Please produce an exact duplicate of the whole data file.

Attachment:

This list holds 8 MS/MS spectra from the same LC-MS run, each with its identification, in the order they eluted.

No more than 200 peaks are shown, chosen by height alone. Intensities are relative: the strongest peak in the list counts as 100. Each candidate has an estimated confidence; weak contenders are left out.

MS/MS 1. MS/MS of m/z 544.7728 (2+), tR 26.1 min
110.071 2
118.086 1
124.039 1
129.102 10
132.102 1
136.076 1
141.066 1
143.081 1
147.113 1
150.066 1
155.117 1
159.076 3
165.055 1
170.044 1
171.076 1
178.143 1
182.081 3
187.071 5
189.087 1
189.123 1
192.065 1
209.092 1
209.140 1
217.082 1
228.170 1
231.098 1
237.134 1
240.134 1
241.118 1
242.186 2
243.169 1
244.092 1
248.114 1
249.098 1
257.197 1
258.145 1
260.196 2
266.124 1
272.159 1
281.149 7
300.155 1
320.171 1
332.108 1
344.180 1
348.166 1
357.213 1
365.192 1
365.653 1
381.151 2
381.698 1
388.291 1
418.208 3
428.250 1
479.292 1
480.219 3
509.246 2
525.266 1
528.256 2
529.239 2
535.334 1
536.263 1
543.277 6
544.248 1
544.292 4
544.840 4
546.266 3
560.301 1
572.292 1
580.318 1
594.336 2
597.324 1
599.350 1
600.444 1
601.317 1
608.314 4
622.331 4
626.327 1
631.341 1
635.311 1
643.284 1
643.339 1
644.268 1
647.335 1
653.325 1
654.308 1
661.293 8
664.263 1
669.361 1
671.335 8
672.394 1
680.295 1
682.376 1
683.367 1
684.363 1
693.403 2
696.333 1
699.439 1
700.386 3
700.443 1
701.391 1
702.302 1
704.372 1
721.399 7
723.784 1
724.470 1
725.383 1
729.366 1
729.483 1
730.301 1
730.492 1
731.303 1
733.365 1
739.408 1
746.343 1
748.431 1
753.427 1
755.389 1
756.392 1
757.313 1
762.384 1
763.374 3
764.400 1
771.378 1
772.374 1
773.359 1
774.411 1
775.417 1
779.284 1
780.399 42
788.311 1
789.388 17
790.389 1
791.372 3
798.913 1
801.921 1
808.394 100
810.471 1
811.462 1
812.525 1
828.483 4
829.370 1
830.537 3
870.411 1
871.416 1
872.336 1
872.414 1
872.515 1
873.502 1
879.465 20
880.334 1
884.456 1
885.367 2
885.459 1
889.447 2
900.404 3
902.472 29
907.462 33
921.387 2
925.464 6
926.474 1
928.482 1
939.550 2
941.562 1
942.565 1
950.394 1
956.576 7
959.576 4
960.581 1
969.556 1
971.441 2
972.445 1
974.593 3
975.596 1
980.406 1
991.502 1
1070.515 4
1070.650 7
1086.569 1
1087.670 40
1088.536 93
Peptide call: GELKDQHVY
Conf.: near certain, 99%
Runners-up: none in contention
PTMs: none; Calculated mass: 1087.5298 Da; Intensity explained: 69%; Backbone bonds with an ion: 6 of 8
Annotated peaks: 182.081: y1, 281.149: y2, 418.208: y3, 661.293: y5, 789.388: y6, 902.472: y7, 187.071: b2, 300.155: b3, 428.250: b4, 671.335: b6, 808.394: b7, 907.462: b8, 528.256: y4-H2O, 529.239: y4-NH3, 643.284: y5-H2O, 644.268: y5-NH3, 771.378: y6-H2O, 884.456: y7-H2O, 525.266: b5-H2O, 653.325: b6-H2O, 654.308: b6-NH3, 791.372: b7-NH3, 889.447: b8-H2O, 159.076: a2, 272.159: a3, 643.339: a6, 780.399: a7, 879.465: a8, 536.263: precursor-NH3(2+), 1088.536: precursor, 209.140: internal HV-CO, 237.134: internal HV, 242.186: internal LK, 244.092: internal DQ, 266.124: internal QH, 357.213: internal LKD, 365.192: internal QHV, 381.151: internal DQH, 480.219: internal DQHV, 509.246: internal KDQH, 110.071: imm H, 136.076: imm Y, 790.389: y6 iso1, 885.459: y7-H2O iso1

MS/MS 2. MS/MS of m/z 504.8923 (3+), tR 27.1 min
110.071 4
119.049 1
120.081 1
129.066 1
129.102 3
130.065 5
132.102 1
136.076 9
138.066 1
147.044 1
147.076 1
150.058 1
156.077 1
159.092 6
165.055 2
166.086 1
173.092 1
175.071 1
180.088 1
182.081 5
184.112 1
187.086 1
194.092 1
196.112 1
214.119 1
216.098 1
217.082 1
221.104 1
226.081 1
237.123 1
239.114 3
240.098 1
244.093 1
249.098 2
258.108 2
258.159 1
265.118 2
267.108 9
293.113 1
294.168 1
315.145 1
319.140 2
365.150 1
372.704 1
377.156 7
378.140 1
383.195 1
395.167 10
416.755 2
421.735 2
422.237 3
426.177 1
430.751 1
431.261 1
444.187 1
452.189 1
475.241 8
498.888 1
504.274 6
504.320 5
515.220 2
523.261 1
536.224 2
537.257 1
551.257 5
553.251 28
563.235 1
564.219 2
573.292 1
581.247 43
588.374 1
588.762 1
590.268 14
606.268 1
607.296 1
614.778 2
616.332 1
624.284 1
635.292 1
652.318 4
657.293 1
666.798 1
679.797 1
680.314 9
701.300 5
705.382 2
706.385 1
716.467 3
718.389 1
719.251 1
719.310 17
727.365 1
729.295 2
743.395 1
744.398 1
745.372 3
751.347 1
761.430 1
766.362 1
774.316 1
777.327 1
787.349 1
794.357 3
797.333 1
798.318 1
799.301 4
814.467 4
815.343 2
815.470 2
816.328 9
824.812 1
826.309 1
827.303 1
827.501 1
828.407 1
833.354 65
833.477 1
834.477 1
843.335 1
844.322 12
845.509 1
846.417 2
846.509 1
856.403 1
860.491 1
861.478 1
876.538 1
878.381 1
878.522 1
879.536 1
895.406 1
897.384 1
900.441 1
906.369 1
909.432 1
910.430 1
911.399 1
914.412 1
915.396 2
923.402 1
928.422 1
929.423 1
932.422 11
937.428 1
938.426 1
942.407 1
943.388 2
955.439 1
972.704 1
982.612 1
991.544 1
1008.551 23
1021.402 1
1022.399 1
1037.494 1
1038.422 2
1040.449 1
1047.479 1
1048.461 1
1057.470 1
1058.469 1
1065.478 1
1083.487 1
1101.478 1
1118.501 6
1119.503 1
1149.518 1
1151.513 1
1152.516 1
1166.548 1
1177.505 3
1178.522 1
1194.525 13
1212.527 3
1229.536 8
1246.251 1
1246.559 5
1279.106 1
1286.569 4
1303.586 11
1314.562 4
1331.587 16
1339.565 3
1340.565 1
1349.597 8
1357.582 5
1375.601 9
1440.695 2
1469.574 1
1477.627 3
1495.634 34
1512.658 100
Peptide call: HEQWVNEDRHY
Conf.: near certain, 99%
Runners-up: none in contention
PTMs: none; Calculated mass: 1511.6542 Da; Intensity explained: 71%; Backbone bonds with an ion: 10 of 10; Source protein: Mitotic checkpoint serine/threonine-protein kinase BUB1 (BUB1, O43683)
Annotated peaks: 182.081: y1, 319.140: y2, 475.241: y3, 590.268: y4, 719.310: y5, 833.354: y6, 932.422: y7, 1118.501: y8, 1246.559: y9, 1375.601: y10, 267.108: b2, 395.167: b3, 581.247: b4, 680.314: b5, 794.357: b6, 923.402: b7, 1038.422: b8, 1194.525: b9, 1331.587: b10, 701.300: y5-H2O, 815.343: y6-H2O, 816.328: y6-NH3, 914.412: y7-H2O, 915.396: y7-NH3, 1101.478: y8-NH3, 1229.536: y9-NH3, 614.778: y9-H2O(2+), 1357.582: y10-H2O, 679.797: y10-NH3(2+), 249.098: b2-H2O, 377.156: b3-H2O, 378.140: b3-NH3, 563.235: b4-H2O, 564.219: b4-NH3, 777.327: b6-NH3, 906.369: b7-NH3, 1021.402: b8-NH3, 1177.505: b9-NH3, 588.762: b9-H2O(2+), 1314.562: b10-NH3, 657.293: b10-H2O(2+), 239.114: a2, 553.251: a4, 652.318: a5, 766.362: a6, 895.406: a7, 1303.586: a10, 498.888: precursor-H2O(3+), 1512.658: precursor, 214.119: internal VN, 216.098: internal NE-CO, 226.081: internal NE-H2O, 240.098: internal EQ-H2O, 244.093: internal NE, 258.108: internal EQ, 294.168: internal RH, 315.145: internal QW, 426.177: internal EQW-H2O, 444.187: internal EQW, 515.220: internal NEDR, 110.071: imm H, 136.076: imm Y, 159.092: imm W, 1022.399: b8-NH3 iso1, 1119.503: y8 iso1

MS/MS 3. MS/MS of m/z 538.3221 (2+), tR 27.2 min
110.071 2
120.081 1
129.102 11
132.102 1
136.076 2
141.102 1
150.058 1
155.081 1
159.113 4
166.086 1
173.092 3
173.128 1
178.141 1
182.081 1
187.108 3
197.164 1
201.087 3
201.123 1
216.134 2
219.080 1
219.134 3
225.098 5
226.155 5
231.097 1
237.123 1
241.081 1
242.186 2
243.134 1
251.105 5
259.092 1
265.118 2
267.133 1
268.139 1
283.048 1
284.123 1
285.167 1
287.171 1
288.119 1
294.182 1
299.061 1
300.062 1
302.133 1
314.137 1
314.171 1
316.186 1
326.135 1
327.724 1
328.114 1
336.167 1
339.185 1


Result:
This list holds 8 MS/MS spectra from the same LC-MS run, each with its identification, in the order they eluted.

No more than 200 peaks are shown, chosen by height alone. Intensities are relative: the strongest peak in the list counts as 100. Each candidate has an estimated confidence; weak contenders are left out.

MS/MS 1. MS/MS of m/z 544.7728 (2+), tR 26.1 min
110.071 2
118.086 1
124.039 1
129.102 10
132.102 1
136.076 1
141.066 1
143.081 1
147.113 1
150.066 1
155.117 1
159.076 3
165.055 1
170.044 1
171.076 1
178.143 1
182.081 3
187.071 5
189.087 1
189.123 1
192.065 1
209.092 1
209.140 1
217.082 1
228.170 1
231.098 1
237.134 1
240.134 1
241.118 1
242.186 2
243.169 1
244.092 1
248.114 1
249.098 1
257.197 1
258.145 1
260.196 2
266.124 1
272.159 1
281.149 7
300.155 1
320.171 1
332.108 1
344.180 1
348.166 1
357.213 1
365.192 1
365.653 1
381.151 2
381.698 1
388.291 1
418.208 3
428.250 1
479.292 1
480.219 3
509.246 2
525.266 1
528.256 2
529.239 2
535.334 1
536.263 1
543.277 6
544.248 1
544.292 4
544.840 4
546.266 3
560.301 1
572.292 1
580.318 1
594.336 2
597.324 1
599.350 1
600.444 1
601.317 1
608.314 4
622.331 4
626.327 1
631.341 1
635.311 1
643.284 1
643.339 1
644.268 1
647.335 1
653.325 1
654.308 1
661.293 8
664.263 1
669.361 1
671.335 8
672.394 1
680.295 1
682.376 1
683.367 1
684.363 1
693.403 2
696.333 1
699.439 1
700.386 3
700.443 1
701.391 1
702.302 1
704.372 1
721.399 7
723.784 1
724.470 1
725.383 1
729.366 1
729.483 1
730.301 1
730.492 1
731.303 1
733.365 1
739.408 1
746.343 1
748.431 1
753.427 1
755.389 1
756.392 1
757.313 1
762.384 1
763.374 3
764.400 1
771.378 1
772.374 1
773.359 1
774.411 1
775.417 1
779.284 1
780.399 42
788.311 1
789.388 17
790.389 1
791.372 3
798.913 1
801.921 1
808.394 100
810.471 1
811.462 1
812.525 1
828.483 4
829.370 1
830.537 3
870.411 1
871.416 1
872.336 1
872.414 1
872.515 1
873.502 1
879.465 20
880.334 1
884.456 1
885.367 2
885.459 1
889.447 2
900.404 3
902.472 29
907.462 33
921.387 2
925.464 6
926.474 1
928.482 1
939.550 2
941.562 1
942.565 1
950.394 1
956.576 7
959.576 4
960.581 1
969.556 1
971.441 2
972.445 1
974.593 3
975.596 1
980.406 1
991.502 1
1070.515 4
1070.650 7
1086.569 1
1087.670 40
1088.536 93
Peptide call: GELKDQHVY
Conf.: near certain, 99%
Runners-up: none in contention
PTMs: none; Calculated mass: 1087.5298 Da; Intensity explained: 69%; Backbone bonds with an ion: 6 of 8
Annotated peaks: 182.081: y1, 281.149: y2, 418.208: y3, 661.293: y5, 789.388: y6, 902.472: y7, 187.071: b2, 300.155: b3, 428.250: b4, 671.335: b6, 808.394: b7, 907.462: b8, 528.256: y4-H2O, 529.239: y4-NH3, 643.284: y5-H2O, 644.268: y5-NH3, 771.378: y6-H2O, 884.456: y7-H2O, 525.266: b5-H2O, 653.325: b6-H2O, 654.308: b6-NH3, 791.372: b7-NH3, 889.447: b8-H2O, 159.076: a2, 272.159: a3, 643.339: a6, 780.399: a7, 879.465: a8, 536.263: precursor-NH3(2+), 1088.536: precursor, 209.140: internal HV-CO, 237.134: internal HV, 242.186: internal LK, 244.092: internal DQ, 266.124: internal QH, 357.213: internal LKD, 365.192: internal QHV, 381.151: internal DQH, 480.219: internal DQHV, 509.246: internal KDQH, 110.071: imm H, 136.076: imm Y, 790.389: y6 iso1, 885.459: y7-H2O iso1

MS/MS 2. MS/MS of m/z 504.8923 (3+), tR 27.1 min
110.071 4
119.049 1
120.081 1
129.066 1
129.102 3
130.065 5
132.102 1
136.076 9
138.066 1
147.044 1
147.076 1
150.058 1
156.077 1
159.092 6
165.055 2
166.086 1
173.092 1
175.071 1
180.088 1
182.081 5
184.112 1
187.086 1
194.092 1
196.112 1
214.119 1
216.098 1
217.082 1
221.104 1
226.081 1
237.123 1
239.114 3
240.098 1
244.093 1
249.098 2
258.108 2
258.159 1
265.118 2
267.108 9
293.113 1
294.168 1
315.145 1
319.140 2
365.150 1
372.704 1
377.156 7
378.140 1
383.195 1
395.167 10
416.755 2
421.735 2
422.237 3
426.177 1
430.751 1
431.261 1
444.187 1
452.189 1
475.241 8
498.888 1
504.274 6
504.320 5
515.220 2
523.261 1
536.224 2
537.257 1
551.257 5
553.251 28
563.235 1
564.219 2
573.292 1
581.247 43
588.374 1
588.762 1
590.268 14
606.268 1
607.296 1
614.778 2
616.332 1
624.284 1
635.292 1
652.318 4
657.293 1
666.798 1
679.797 1
680.314 9
701.300 5
705.382 2
706.385 1
716.467 3
718.389 1
719.251 1
719.310 17
727.365 1
729.295 2
743.395 1
744.398 1
745.372 3
751.347 1
761.430 1
766.362 1
774.316 1
777.327 1
787.349 1
794.357 3
797.333 1
798.318 1
799.301 4
814.467 4
815.343 2
815.470 2
816.328 9
824.812 1
826.309 1
827.303 1
827.501 1
828.407 1
833.354 65
833.477 1
834.477 1
843.335 1
844.322 12
845.509 1
846.417 2
846.509 1
856.403 1
860.491 1
861.478 1
876.538 1
878.381 1
878.522 1
879.536 1
895.406 1
897.384 1
900.441 1
906.369 1
909.432 1
910.430 1
911.399 1
914.412 1
915.396 2
923.402 1
928.422 1
929.423 1
932.422 11
937.428 1
938.426 1
942.407 1
943.388 2
955.439 1
972.704 1
982.612 1
991.544 1
1008.551 23
1021.402 1
1022.399 1
1037.494 1
1038.422 2
1040.449 1
1047.479 1
1048.461 1
1057.470 1
1058.469 1
1065.478 1
1083.487 1
1101.478 1
1118.501 6
1119.503 1
1149.518 1
1151.513 1
1152.516 1
1166.548 1
1177.505 3
1178.522 1
1194.525 13
1212.527 3
1229.536 8
1246.251 1
1246.559 5
1279.106 1
1286.569 4
1303.586 11
1314.562 4
1331.587 16
1339.565 3
1340.565 1
1349.597 8
1357.582 5
1375.601 9
1440.695 2
1469.574 1
1477.627 3
1495.634 34
1512.658 100
Peptide call: HEQWVNEDRHY
Conf.: near certain, 99%
Runners-up: none in contention
PTMs: none; Calculated mass: 1511.6542 Da; Intensity explained: 71%; Backbone bonds with an ion: 10 of 10; Source protein: Mitotic checkpoint serine/threonine-protein kinase BUB1 (BUB1, O43683)
Annotated peaks: 182.081: y1, 319.140: y2, 475.241: y3, 590.268: y4, 719.310: y5, 833.354: y6, 932.422: y7, 1118.501: y8, 1246.559: y9, 1375.601: y10, 267.108: b2, 395.167: b3, 581.247: b4, 680.314: b5, 794.357: b6, 923.402: b7, 1038.422: b8, 1194.525: b9, 1331.587: b10, 701.300: y5-H2O, 815.343: y6-H2O, 816.328: y6-NH3, 914.412: y7-H2O, 915.396: y7-NH3, 1101.478: y8-NH3, 1229.536: y9-NH3, 614.778: y9-H2O(2+), 1357.582: y10-H2O, 679.797: y10-NH3(2+), 249.098: b2-H2O, 377.156: b3-H2O, 378.140: b3-NH3, 563.235: b4-H2O, 564.219: b4-NH3, 777.327: b6-NH3, 906.369: b7-NH3, 1021.402: b8-NH3, 1177.505: b9-NH3, 588.762: b9-H2O(2+), 1314.562: b10-NH3, 657.293: b10-H2O(2+), 239.114: a2, 553.251: a4, 652.318: a5, 766.362: a6, 895.406: a7, 1303.586: a10, 498.888: precursor-H2O(3+), 1512.658: precursor, 214.119: internal VN, 216.098: internal NE-CO, 226.081: internal NE-H2O, 240.098: internal EQ-H2O, 244.093: internal NE, 258.108: internal EQ, 294.168: internal RH, 315.145: internal QW, 426.177: internal EQW-H2O, 444.187: internal EQW, 515.220: internal NEDR, 110.071: imm H, 136.076: imm Y, 159.092: imm W, 1022.399: b8-NH3 iso1, 1119.503: y8 iso1

MS/MS 3. MS/MS of m/z 538.3221 (2+), tR 27.2 min
110.071 2
120.081 1
129.102 11
132.102 1
136.076 2
141.102 1
150.058 1
155.081 1
159.113 4
166.086 1
173.092 3
173.128 1
178.141 1
182.081 1
187.108 3
197.164 1
201.087 3
201.123 1
216.134 2
219.080 1
219.134 3
225.098 5
226.155 5
231.097 1
237.123 1
241.081 1
242.186 2
243.134 1
251.105 5
259.092 1
265.118 2
267.133 1
268.139 1
283.048 1
284.123 1
285.167 1
287.171 1
288.119 1
294.182 1
299.061 1
300.062 1
302.133 1
314.137 1
314.171 1
316.186 1
326.135 1
327.724 1
328.114 1
336.167 1
339.185 1